The Scene: An old, red brick warehouse on W. 65th St. that wouldn’t look like anything if not for the Cycle Werks shop sign on its front. This is the home of Steelyard Soundsystem, a collective of Cleveland artists bringing the Caribbean vibes to the North Coast.

The Setting: A Bratenahl Kitchen food truck and seating area in the building’s courtyard. Take the stairs where strangers say hello as you pass to the open rooftop of the Cycle Werks building, laid out in hardwood flooring and sectional-style bench seating that wraps around two sides of the rooftop deck. A young chap in a short-sleeve button-down shirt and fedora smiles at new arrivals. Two women with their bodies covered more by tattoos than their sundresses talk over drinks as two little girls with hula hoops take over the dance floor.  

The Sun: It’s setting from behind the enormous rooftop speaker system placed in the northwest corner of the rooftop deck. The sun leaves a soft, orange glow from behind the speaker set that gradually gets eerie as night rolls in and I wonderwell, hopethat this was intentional.

The System: Steelyard Soundsystem founder Tim Smith explains, “We are using subwoofer cabinets known as scoops. They are a traditional style of speaker design that uses an internal wave path inside the box that extends lower frequencies and gives a nice low bass that is perfect for dub music.”

The Sound: Reggae and its offshoots, dub and dancehall. As Steelyard Soundsystem co-founder Tim Smith spins “Calling For Roots” by London reggae artist Danny Red, you can feel each sound by its frequency of vibration into your feet through the wood floor.

The Story: “Soundsystem” culture was developed in the 1950s, when poor people collected turntables and stacked speakers to create sound systems, playing American R&B music for street parties in the slums of Kingston, Jamaica. Local music would later take precedence in soundsystem culture. Jamaican migration to the U.K. brought reggae and soundsystem to Europe, where it is now among the most popular musical genres. Even decades after its creation, the style is still the music of peaceful revolution, having promoted social and political changes in late 1970’s Jamaica.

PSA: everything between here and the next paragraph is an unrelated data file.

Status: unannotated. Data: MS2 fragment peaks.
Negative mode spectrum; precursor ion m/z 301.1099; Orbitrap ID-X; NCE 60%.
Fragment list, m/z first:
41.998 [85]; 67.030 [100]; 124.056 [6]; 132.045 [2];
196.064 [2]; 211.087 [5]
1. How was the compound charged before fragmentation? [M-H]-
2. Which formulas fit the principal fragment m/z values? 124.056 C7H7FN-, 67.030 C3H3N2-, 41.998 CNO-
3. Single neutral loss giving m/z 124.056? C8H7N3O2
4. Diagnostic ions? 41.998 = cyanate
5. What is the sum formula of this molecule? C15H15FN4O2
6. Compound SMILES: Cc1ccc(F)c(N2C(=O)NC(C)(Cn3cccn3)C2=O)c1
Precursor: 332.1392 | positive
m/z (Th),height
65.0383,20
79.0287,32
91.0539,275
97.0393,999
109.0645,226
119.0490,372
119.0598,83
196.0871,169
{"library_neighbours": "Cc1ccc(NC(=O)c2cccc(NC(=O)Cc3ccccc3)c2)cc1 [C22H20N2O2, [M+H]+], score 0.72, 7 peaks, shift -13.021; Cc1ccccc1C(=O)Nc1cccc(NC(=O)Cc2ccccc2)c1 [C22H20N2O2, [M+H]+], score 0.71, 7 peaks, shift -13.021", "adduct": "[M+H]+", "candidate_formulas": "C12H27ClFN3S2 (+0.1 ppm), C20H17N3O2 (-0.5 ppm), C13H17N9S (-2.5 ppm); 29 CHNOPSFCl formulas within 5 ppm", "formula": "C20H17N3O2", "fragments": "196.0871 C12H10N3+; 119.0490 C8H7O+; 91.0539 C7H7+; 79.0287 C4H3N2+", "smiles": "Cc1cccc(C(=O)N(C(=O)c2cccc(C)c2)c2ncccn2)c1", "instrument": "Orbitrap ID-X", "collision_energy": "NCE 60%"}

The basis for a soundsystem collective remains the same today: DJs, audiophiles, emcees, and a massive stacked speaker system. Steelyard Soundsystem celebrates the culture through regular events include the rooftop parties, dub sessions, Caribbean food and drinks, and artists from across the world.

The Experience: Whether you’re a soundsystem junkie or new to the scene, Steelyard Soundsystem offers the community a chance to soak in Caribbean vibes in Cleveland. A sense of community and the strength of a people united has always been a major theme of reggae music but is specifically prominent in soundsystem culture, which arose from areas of such high poverty and struggle where, for some, the street parties were the only release they had. The music is both the catalyst and the reflection of the energy Steelyard Soundsystem wants to bring to Cleveland.

For more info on Steelyard Soundsystem including upcoming events moving into fall, visit steelyardsound.com.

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